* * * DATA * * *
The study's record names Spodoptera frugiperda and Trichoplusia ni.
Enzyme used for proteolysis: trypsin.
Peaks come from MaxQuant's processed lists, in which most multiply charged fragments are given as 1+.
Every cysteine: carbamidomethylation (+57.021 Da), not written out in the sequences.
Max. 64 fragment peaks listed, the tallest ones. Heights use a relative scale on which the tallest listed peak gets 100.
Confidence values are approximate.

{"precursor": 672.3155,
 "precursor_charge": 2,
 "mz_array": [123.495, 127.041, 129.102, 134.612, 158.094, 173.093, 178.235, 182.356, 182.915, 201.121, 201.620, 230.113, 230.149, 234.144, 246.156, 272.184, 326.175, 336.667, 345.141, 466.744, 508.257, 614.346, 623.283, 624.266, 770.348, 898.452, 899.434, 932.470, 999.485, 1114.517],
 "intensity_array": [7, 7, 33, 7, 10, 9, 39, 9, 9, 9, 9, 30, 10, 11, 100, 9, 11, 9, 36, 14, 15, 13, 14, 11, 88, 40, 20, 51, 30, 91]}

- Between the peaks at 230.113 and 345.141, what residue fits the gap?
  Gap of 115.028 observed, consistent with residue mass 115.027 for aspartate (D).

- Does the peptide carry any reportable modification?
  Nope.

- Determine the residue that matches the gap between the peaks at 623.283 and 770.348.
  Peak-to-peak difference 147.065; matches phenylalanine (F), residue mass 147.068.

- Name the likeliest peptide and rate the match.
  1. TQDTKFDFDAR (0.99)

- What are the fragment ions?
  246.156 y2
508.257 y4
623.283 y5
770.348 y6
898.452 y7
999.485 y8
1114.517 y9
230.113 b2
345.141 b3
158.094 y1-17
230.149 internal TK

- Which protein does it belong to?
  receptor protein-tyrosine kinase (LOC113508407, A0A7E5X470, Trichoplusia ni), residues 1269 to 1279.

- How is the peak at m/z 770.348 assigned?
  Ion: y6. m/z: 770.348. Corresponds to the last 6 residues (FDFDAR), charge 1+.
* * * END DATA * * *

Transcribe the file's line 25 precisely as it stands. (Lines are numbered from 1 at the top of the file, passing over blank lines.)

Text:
999.485 y8